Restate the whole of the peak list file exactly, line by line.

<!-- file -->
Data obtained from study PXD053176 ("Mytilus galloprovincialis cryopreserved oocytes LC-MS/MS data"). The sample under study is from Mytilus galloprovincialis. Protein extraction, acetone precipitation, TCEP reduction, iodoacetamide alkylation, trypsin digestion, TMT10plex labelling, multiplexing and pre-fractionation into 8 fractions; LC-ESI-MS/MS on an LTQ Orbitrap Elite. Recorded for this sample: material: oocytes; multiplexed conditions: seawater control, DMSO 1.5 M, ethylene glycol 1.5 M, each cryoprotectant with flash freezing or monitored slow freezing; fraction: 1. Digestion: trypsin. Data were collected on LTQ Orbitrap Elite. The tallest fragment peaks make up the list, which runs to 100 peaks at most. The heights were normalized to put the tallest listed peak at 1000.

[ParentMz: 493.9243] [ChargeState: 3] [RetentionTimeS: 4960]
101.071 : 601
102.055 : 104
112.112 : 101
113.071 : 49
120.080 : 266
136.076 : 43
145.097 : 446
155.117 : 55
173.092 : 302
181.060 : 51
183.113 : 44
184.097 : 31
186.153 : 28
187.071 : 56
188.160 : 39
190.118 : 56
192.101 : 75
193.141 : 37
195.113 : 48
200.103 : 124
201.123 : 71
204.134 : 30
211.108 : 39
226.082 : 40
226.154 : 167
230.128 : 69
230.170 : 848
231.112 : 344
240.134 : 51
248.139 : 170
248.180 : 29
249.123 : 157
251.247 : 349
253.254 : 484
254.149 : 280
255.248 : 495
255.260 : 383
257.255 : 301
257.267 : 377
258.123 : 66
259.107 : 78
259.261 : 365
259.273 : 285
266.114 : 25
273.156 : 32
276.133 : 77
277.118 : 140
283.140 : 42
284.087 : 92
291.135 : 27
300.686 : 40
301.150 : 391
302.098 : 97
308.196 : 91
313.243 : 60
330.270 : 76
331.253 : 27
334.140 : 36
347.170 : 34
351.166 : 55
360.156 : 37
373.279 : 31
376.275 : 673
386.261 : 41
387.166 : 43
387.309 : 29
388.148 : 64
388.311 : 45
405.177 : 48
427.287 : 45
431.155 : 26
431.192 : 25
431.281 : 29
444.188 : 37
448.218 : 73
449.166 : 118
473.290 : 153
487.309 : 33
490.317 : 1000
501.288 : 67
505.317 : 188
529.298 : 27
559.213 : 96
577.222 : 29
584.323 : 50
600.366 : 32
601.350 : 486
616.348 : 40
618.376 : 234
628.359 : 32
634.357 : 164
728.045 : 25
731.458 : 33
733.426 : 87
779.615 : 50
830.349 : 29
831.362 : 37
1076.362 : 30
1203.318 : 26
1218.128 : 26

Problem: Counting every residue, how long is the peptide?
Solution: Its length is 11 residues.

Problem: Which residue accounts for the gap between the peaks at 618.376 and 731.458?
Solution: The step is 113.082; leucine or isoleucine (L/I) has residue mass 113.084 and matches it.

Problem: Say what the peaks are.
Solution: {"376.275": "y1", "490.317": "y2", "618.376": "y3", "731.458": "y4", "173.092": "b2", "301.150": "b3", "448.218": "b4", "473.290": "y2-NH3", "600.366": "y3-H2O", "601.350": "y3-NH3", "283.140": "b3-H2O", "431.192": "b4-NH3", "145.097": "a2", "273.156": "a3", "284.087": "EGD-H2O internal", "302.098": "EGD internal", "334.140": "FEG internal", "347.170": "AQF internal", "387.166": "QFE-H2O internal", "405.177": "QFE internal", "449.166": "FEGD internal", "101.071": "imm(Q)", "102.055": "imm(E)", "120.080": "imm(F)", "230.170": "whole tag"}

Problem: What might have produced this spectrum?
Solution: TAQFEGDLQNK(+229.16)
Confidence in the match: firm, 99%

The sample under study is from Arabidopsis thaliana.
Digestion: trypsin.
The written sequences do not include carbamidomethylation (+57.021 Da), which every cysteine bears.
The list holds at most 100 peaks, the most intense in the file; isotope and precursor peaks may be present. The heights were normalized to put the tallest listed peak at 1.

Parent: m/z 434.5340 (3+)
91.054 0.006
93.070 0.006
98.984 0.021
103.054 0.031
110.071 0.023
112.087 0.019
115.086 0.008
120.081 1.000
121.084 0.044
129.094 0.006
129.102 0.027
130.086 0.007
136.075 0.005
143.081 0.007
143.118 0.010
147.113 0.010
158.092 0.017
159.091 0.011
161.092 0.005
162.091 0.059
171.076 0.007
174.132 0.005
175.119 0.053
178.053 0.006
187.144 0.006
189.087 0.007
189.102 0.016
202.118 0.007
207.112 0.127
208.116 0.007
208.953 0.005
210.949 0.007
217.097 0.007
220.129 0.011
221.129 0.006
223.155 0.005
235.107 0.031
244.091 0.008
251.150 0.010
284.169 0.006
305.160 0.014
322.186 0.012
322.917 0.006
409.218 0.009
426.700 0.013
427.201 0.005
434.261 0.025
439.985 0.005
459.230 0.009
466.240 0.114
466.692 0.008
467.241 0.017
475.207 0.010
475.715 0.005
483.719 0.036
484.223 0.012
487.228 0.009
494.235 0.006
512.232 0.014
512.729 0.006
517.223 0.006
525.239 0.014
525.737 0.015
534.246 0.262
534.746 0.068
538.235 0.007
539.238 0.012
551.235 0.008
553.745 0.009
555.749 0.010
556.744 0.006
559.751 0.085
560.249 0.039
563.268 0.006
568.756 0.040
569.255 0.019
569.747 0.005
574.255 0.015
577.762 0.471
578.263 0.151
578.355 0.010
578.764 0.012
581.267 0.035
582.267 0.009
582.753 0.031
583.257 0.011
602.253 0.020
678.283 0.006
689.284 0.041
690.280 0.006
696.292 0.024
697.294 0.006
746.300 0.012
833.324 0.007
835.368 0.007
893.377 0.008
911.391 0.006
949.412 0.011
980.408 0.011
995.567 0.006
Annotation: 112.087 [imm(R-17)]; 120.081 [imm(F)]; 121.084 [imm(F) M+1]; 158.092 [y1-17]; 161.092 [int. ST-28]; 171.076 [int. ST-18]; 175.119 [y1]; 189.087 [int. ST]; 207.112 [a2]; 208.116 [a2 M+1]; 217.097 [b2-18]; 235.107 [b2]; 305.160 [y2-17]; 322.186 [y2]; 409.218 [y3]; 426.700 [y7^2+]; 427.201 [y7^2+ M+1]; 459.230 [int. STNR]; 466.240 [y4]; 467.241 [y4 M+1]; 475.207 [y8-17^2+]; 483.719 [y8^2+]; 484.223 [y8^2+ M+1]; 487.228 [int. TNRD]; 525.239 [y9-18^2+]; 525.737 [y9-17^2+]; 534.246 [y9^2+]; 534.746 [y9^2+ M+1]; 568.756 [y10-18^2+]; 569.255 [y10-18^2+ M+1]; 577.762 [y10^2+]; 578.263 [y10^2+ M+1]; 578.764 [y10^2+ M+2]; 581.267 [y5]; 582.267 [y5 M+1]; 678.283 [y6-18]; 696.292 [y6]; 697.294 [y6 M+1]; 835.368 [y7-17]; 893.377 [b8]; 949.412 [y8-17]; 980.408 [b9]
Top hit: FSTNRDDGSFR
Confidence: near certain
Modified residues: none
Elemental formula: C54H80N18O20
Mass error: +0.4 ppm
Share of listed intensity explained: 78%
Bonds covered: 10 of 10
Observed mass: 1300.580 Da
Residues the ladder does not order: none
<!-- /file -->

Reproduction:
Data obtained from study PXD053176 ("Mytilus galloprovincialis cryopreserved oocytes LC-MS/MS data"). The sample under study is from Mytilus galloprovincialis. Protein extraction, acetone precipitation, TCEP reduction, iodoacetamide alkylation, trypsin digestion, TMT10plex labelling, multiplexing and pre-fractionation into 8 fractions; LC-ESI-MS/MS on an LTQ Orbitrap Elite. Recorded for this sample: material: oocytes; multiplexed conditions: seawater control, DMSO 1.5 M, ethylene glycol 1.5 M, each cryoprotectant with flash freezing or monitored slow freezing; fraction: 1. Digestion: trypsin. Data were collected on LTQ Orbitrap Elite. The tallest fragment peaks make up the list, which runs to 100 peaks at most. The heights were normalized to put the tallest listed peak at 1000.

[ParentMz: 493.9243] [ChargeState: 3] [RetentionTimeS: 4960]
101.071 : 601
102.055 : 104
112.112 : 101
113.071 : 49
120.080 : 266
136.076 : 43
145.097 : 446
155.117 : 55
173.092 : 302
181.060 : 51
183.113 : 44
184.097 : 31
186.153 : 28
187.071 : 56
188.160 : 39
190.118 : 56
192.101 : 75
193.141 : 37
195.113 : 48
200.103 : 124
201.123 : 71
204.134 : 30
211.108 : 39
226.082 : 40
226.154 : 167
230.128 : 69
230.170 : 848
231.112 : 344
240.134 : 51
248.139 : 170
248.180 : 29
249.123 : 157
251.247 : 349
253.254 : 484
254.149 : 280
255.248 : 495
255.260 : 383
257.255 : 301
257.267 : 377
258.123 : 66
259.107 : 78
259.261 : 365
259.273 : 285
266.114 : 25
273.156 : 32
276.133 : 77
277.118 : 140
283.140 : 42
284.087 : 92
291.135 : 27
300.686 : 40
301.150 : 391
302.098 : 97
308.196 : 91
313.243 : 60
330.270 : 76
331.253 : 27
334.140 : 36
347.170 : 34
351.166 : 55
360.156 : 37
373.279 : 31
376.275 : 673
386.261 : 41
387.166 : 43
387.309 : 29
388.148 : 64
388.311 : 45
405.177 : 48
427.287 : 45
431.155 : 26
431.192 : 25
431.281 : 29
444.188 : 37
448.218 : 73
449.166 : 118
473.290 : 153
487.309 : 33
490.317 : 1000
501.288 : 67
505.317 : 188
529.298 : 27
559.213 : 96
577.222 : 29
584.323 : 50
600.366 : 32
601.350 : 486
616.348 : 40
618.376 : 234
628.359 : 32
634.357 : 164
728.045 : 25
731.458 : 33
733.426 : 87
779.615 : 50
830.349 : 29
831.362 : 37
1076.362 : 30
1203.318 : 26
1218.128 : 26

Problem: Counting every residue, how long is the peptide?
Solution: Its length is 11 residues.

Problem: Which residue accounts for the gap between the peaks at 618.376 and 731.458?
Solution: The step is 113.082; leucine or isoleucine (L/I) has residue mass 113.084 and matches it.

Problem: Say what the peaks are.
Solution: {"376.275": "y1", "490.317": "y2", "618.376": "y3", "731.458": "y4", "173.092": "b2", "301.150": "b3", "448.218": "b4", "473.290": "y2-NH3", "600.366": "y3-H2O", "601.350": "y3-NH3", "283.140": "b3-H2O", "431.192": "b4-NH3", "145.097": "a2", "273.156": "a3", "284.087": "EGD-H2O internal", "302.098": "EGD internal", "334.140": "FEG internal", "347.170": "AQF internal", "387.166": "QFE-H2O internal", "405.177": "QFE internal", "449.166": "FEGD internal", "101.071": "imm(Q)", "102.055": "imm(E)", "120.080": "imm(F)", "230.170": "whole tag"}

Problem: What might have produced this spectrum?
Solution: TAQFEGDLQNK(+229.16)
Confidence in the match: firm, 99%

The sample under study is from Arabidopsis thaliana.
Digestion: trypsin.
The written sequences do not include carbamidomethylation (+57.021 Da), which every cysteine bears.
The list holds at most 100 peaks, the most intense in the file; isotope and precursor peaks may be present. The heights were normalized to put the tallest listed peak at 1.

Parent: m/z 434.5340 (3+)
91.054 0.006
93.070 0.006
98.984 0.021
103.054 0.031
110.071 0.023
112.087 0.019
115.086 0.008
120.081 1.000
121.084 0.044
129.094 0.006
129.102 0.027
130.086 0.007
136.075 0.005
143.081 0.007
143.118 0.010
147.113 0.010
158.092 0.017
159.091 0.011
161.092 0.005
162.091 0.059
171.076 0.007
174.132 0.005
175.119 0.053
178.053 0.006
187.144 0.006
189.087 0.007
189.102 0.016
202.118 0.007
207.112 0.127
208.116 0.007
208.953 0.005
210.949 0.007
217.097 0.007
220.129 0.011
221.129 0.006
223.155 0.005
235.107 0.031
244.091 0.008
251.150 0.010
284.169 0.006
305.160 0.014
322.186 0.012
322.917 0.006
409.218 0.009
426.700 0.013
427.201 0.005
434.261 0.025
439.985 0.005
459.230 0.009
466.240 0.114
466.692 0.008
467.241 0.017
475.207 0.010
475.715 0.005
483.719 0.036
484.223 0.012
487.228 0.009
494.235 0.006
512.232 0.014
512.729 0.006
517.223 0.006
525.239 0.014
525.737 0.015
534.246 0.262
534.746 0.068
538.235 0.007
539.238 0.012
551.235 0.008
553.745 0.009
555.749 0.010
556.744 0.006
559.751 0.085
560.249 0.039
563.268 0.006
568.756 0.040
569.255 0.019
569.747 0.005
574.255 0.015
577.762 0.471
578.263 0.151
578.355 0.010
578.764 0.012
581.267 0.035
582.267 0.009
582.753 0.031
583.257 0.011
602.253 0.020
678.283 0.006
689.284 0.041
690.280 0.006
696.292 0.024
697.294 0.006
746.300 0.012
833.324 0.007
835.368 0.007
893.377 0.008
911.391 0.006
949.412 0.011
980.408 0.011
995.567 0.006
Annotation: 112.087 [imm(R-17)]; 120.081 [imm(F)]; 121.084 [imm(F) M+1]; 158.092 [y1-17]; 161.092 [int. ST-28]; 171.076 [int. ST-18]; 175.119 [y1]; 189.087 [int. ST]; 207.112 [a2]; 208.116 [a2 M+1]; 217.097 [b2-18]; 235.107 [b2]; 305.160 [y2-17]; 322.186 [y2]; 409.218 [y3]; 426.700 [y7^2+]; 427.201 [y7^2+ M+1]; 459.230 [int. STNR]; 466.240 [y4]; 467.241 [y4 M+1]; 475.207 [y8-17^2+]; 483.719 [y8^2+]; 484.223 [y8^2+ M+1]; 487.228 [int. TNRD]; 525.239 [y9-18^2+]; 525.737 [y9-17^2+]; 534.246 [y9^2+]; 534.746 [y9^2+ M+1]; 568.756 [y10-18^2+]; 569.255 [y10-18^2+ M+1]; 577.762 [y10^2+]; 578.263 [y10^2+ M+1]; 578.764 [y10^2+ M+2]; 581.267 [y5]; 582.267 [y5 M+1]; 678.283 [y6-18]; 696.292 [y6]; 697.294 [y6 M+1]; 835.368 [y7-17]; 893.377 [b8]; 949.412 [y8-17]; 980.408 [b9]
Top hit: FSTNRDDGSFR
Confidence: near certain
Modified residues: none
Elemental formula: C54H80N18O20
Mass error: +0.4 ppm
Share of listed intensity explained: 78%
Bonds covered: 10 of 10
Observed mass: 1300.580 Da
Residues the ladder does not order: none